Harpsi-Gourd Gets You Into Thanksgiving Spirit

Halloween might be over, but for some of us there’s still another pumpkin-centric holiday right around the corner to give us an excuse to build projects out of various gourds. During a challenge at a local event, [Michael] came up with a virtual cornucopia of uses for all of the squashes he had on hand and built a touch-sensitive piano with all of them.

The musical instrument was dubbed the Harpsi-Gourd and makes extensive use of the Arduino touch-sensitive libraries. Beyond that, the project was constructed to be able to fit into a standard sized upright piano. While only 15 pumpkins are currently employed, the instrument can be scaled up to 48 pumpkins. Presumably they would need to be very small for the lid of the piano to still close.

The Harpsi-Gourd is a whimsical re-imagining of the original Makey Makey which can be used to do all kinds of things, including play Mario Bros. There are all kinds of other food-based musical instruments at your disposal as well, though.

Don’t Make Your Battlebot Out Of A Pumpkin

It’s that time of year again. The nights are getting longer and the leaves are turning. The crisp fall air makes one’s thoughts turn to BattleBots: pumpkin-skinned BattleBots.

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Kids these days can’t even draw without a computer

If you’re asking yourself, “could a laser-cut plywood bot, sheathed in a pumpkin, stand up against an all-metal monster”, you haven’t seen BattleBots before. Besides the hilarious footage (see video embedded below), a lot of the build is documented, from making a CAD model of a pumpkin to laser-cutting the frame, to “testing” the bot just minutes before the competition. (That has to be a good idea!)

The footage of the pumpkinbot’s rival, Chomp, is equally cool. We love that the hammer weapon is accelerated so quickly that Chomp actually lifts in the air, just as Newton would have predicted. We’re not sure if the fire weapon is good for anything but show, and facing plywood pumpkinbots, but we love the effect.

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The Pumpkin Noti-Fire

Everyone has an episode somewhere in their youth involving the use of an aerosol spray as an impromptu flamethrower. Take some mildly inebriated teenagers, given them a deodorant can and a box of matches, and sooner or later one or two of them are going to lose their eyebrows.

For most of us an amusing teenage episode is how the aerosol flamethrower remains. Not for [Mike Waddick] though, when last week’s DDoS attack on DNS infrastructure took away his ability to work his, attention turned to a Halloween project. He created a carved pumpkin that spits fire as a notification signal when a text or an email is received.

flame-testKey to the project is the Glade Automatic Spray Air Freshener. This is a battery-powered device with an aerosol can that is operated by either an electronic timer or a push-button switch. Remove the switch, and its line is revealed as an active low trigger for the spray. [Mike] replaced the switch with a line from a microcontroller and put a lit tea-light candle in front of the nozzle for fully controllable (if not entirely safe) flamethrower fun. Early tests proved the concept, so it only remained for the pumpkin to be carved and the system installed.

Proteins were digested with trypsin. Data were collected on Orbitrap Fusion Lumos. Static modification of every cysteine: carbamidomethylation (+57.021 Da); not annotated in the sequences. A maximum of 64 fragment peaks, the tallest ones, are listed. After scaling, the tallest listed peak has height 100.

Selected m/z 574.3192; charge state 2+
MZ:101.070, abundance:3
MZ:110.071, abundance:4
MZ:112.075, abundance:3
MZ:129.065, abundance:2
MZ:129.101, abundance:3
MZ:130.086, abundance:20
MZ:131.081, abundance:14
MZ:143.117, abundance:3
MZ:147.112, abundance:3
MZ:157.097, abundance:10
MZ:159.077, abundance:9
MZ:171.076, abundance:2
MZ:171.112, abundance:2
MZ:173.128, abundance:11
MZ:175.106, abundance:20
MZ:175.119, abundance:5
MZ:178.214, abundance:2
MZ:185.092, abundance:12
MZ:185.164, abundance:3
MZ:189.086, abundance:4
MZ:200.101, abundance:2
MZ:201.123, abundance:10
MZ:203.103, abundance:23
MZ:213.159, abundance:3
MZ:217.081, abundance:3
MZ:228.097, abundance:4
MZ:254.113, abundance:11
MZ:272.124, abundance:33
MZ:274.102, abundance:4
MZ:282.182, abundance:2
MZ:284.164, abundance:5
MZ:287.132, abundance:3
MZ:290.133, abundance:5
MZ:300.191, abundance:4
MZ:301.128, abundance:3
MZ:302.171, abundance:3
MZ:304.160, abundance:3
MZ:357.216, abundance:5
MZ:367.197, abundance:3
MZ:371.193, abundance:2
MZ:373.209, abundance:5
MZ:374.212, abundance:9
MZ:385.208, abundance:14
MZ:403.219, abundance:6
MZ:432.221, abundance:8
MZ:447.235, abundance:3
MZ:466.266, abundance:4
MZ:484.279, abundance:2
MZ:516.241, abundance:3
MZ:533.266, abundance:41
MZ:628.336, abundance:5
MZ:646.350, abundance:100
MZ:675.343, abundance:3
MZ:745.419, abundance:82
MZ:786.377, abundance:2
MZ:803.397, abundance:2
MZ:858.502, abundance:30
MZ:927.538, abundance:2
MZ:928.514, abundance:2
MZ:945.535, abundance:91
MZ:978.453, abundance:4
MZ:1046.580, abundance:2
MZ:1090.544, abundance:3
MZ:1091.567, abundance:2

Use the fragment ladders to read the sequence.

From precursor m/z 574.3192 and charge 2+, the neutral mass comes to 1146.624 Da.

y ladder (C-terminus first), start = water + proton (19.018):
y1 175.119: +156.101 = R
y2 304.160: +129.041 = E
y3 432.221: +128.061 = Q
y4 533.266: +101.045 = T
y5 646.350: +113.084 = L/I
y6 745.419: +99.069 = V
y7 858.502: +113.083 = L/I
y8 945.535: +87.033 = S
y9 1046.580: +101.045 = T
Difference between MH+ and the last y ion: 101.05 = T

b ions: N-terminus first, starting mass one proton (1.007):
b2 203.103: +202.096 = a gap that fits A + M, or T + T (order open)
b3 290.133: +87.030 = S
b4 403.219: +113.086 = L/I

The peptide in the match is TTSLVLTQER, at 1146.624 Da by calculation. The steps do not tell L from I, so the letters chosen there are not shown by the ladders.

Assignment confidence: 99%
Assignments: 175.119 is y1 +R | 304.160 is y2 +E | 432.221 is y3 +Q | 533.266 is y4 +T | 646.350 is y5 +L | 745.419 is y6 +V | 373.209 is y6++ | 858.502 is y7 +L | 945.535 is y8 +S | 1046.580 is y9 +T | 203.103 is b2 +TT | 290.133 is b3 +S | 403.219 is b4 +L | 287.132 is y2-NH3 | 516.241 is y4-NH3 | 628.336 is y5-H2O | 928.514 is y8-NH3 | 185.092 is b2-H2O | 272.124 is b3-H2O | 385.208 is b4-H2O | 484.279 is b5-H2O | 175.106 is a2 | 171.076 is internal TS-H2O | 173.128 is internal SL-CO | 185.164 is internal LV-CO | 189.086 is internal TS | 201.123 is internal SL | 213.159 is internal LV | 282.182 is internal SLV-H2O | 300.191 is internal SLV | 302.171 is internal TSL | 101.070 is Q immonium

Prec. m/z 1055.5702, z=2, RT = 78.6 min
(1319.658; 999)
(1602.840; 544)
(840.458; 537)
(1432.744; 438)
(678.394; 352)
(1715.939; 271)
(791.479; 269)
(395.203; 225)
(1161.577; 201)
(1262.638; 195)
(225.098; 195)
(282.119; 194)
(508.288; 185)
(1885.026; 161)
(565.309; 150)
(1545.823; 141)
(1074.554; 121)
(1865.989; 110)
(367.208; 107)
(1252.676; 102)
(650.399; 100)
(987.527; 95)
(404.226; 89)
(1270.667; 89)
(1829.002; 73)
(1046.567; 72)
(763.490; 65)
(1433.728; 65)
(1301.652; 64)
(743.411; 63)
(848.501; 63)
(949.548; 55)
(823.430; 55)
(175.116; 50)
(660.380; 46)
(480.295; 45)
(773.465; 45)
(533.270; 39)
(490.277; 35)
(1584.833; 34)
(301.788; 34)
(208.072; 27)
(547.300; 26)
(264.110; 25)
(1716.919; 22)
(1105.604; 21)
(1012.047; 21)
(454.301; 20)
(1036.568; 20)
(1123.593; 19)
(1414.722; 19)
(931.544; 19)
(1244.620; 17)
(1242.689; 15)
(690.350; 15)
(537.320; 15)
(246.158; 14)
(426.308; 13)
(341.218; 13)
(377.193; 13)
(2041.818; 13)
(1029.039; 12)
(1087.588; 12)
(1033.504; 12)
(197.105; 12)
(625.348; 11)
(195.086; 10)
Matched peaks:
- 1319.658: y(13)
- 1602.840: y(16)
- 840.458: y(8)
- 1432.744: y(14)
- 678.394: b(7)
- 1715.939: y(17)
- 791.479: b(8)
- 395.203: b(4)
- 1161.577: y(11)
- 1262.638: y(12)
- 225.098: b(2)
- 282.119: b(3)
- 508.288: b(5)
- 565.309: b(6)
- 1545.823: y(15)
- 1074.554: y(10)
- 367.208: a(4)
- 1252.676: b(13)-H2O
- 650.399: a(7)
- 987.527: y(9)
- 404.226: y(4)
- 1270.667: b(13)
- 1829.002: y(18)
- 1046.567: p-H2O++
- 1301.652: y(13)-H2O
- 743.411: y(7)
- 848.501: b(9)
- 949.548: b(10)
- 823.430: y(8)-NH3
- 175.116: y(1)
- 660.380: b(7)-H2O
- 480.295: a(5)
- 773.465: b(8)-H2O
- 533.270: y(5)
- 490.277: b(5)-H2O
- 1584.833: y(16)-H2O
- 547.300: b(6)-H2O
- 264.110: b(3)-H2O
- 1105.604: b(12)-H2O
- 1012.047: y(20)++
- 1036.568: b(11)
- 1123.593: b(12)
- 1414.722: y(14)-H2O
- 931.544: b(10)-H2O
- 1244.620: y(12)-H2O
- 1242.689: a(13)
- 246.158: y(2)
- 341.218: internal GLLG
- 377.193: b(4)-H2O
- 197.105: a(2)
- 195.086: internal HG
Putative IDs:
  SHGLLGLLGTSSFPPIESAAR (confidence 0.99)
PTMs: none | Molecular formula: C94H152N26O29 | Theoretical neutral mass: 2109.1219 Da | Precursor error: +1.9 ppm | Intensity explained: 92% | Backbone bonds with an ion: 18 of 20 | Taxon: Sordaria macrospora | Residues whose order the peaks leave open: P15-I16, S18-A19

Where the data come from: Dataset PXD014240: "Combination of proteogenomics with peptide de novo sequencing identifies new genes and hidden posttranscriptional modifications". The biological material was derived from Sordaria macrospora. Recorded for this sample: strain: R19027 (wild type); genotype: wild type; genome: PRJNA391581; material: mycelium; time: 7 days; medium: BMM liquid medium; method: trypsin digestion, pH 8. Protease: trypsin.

The microcontroller used in this case was the Lightblue Bean, though almost any similar board could have been put in its place. Notifications were processed via Bluetooth from an iPhone via ANCS (Apple Notification Center Service), which the Bean could query to trigger its fiery alerts. There is a brief video showing the device in action singeing [Mike]’s hand, which we’ve placed below the break.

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PIR Jack-o-Lantern Sees Them Coming

Planning to make that carved a pumpkin last past Halloween night? Forget the tealight or LED candle—here’s an easy, no-solder project that will make it extra special. By default, this jack-o-lantern looks like it has a flickering flame, but get close enough to it and it goes crazy with color.

All you need is an LED matrix, a Rainbowduino to drive it, a PIR motion sensor to trigger the random colors, and a power source. [Alpha Charlie] kept the electronics from becoming pumpkin-flavored with some plastic bags. Since he used the PIR as the jack-o-lantern’s nose, there is a bit of plastic behind it to keep moisture from interfering.

[Alpha Charlie]’s build instructions are quite detailed, which makes this project even simpler if you’ve never used a PIR before. There are lots of ways you could build on this project to make it your own, like using trick-or-treater motion to trigger screams or spooky sounds, or add more sensors to make it more interactive. Watch it react after the break.

If you have nothing else at all to do between now and trick-or-treat time, you could bust out the soldering iron and recreate this 70-LED matrix jack-o-lantern. Blinkenlights too safe for your tastes? Fire-breather it is, then.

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Hacklet 82 – Halloween Hacks 2015